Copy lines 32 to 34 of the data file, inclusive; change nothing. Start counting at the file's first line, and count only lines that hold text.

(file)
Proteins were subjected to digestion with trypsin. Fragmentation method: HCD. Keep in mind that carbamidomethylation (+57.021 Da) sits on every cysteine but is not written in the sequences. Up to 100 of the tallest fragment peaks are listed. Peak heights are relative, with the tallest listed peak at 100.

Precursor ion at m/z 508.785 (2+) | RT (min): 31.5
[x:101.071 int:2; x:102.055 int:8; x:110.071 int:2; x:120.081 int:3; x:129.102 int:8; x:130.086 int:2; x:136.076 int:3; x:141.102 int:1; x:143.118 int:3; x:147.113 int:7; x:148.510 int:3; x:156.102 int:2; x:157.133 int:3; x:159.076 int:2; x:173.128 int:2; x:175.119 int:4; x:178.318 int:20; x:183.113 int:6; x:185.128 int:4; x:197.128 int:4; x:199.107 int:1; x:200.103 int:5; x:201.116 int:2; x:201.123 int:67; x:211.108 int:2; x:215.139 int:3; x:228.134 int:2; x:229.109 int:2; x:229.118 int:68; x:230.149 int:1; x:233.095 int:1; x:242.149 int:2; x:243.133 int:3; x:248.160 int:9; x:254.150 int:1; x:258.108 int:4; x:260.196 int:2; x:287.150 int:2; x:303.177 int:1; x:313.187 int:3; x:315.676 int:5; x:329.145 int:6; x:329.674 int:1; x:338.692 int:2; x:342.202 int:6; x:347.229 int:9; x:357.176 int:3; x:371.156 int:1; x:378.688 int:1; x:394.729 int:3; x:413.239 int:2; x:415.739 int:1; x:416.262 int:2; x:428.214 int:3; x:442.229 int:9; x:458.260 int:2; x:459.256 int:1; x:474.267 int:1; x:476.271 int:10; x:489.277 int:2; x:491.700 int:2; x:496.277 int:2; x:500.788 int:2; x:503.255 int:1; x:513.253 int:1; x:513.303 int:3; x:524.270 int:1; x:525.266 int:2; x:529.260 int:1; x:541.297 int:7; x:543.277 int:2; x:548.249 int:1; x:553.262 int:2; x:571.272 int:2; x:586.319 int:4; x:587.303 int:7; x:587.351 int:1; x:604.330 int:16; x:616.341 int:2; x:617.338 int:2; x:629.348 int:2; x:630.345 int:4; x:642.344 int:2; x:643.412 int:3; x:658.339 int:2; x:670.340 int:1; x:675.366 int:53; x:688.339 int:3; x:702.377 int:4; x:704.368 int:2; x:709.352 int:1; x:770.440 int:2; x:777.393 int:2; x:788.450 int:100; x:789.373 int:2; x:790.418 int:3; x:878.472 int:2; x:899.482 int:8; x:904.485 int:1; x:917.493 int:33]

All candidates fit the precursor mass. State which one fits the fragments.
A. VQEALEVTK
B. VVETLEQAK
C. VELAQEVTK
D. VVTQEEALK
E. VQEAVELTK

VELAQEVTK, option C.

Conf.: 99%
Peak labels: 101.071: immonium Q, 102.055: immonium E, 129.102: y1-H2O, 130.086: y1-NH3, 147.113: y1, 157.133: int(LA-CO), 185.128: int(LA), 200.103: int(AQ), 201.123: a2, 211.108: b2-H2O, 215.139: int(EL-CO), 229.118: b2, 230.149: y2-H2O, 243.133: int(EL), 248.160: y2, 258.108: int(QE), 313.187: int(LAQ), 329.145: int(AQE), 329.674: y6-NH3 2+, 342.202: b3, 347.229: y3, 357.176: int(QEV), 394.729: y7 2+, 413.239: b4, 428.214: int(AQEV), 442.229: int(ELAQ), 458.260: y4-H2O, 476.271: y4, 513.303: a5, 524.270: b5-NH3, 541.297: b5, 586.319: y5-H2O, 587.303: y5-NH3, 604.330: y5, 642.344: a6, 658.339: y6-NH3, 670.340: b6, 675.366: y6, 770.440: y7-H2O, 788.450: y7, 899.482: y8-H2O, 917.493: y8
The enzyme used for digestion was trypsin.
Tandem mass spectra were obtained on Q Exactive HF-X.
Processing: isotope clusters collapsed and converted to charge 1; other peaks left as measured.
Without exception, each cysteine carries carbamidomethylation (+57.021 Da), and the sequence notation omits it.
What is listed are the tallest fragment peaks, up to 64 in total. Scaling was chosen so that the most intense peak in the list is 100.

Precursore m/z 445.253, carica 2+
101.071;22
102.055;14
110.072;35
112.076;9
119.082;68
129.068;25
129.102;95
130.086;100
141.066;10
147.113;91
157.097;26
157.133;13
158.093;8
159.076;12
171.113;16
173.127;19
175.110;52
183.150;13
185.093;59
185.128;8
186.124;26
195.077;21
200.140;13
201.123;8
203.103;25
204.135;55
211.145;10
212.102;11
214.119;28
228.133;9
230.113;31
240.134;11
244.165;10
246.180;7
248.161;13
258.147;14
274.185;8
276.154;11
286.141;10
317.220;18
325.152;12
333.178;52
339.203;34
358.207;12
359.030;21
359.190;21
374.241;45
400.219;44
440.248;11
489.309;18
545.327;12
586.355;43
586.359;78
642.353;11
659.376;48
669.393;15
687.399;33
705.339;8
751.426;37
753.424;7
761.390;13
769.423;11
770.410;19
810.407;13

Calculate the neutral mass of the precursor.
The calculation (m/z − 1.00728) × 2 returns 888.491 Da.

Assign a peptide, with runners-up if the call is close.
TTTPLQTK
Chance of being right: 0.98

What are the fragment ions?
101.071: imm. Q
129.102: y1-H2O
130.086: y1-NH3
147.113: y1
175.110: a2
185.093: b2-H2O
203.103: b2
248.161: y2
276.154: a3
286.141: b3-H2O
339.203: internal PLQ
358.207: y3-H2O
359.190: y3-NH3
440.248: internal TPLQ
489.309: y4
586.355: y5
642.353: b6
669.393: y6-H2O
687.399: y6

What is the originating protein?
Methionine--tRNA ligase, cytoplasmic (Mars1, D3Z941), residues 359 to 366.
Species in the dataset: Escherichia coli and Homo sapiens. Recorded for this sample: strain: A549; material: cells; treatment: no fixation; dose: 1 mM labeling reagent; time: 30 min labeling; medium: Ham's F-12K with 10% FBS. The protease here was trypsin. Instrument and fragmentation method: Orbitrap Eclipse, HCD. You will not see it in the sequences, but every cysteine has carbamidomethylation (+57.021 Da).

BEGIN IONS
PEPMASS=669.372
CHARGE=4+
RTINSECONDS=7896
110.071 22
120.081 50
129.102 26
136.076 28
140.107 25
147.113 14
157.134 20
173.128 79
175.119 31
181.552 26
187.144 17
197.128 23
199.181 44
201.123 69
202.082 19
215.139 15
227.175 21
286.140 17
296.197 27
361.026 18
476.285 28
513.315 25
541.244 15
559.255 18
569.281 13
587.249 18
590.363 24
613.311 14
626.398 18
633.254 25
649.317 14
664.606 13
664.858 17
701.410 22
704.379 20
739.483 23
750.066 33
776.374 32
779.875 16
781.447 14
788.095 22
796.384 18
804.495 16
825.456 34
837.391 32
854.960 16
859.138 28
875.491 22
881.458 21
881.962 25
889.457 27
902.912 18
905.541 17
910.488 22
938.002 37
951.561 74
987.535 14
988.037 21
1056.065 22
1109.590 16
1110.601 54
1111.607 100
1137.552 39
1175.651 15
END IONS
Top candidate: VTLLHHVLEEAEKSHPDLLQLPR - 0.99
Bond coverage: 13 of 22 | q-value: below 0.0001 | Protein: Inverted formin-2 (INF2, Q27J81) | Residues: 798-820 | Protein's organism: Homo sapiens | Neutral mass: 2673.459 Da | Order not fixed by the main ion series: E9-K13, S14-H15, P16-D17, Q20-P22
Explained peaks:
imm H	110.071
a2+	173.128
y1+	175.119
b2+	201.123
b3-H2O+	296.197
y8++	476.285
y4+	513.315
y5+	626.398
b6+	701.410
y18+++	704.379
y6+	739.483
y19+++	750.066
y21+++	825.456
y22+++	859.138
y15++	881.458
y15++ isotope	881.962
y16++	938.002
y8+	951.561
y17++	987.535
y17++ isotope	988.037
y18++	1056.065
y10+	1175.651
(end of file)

159.076;12
171.113;16
173.127;19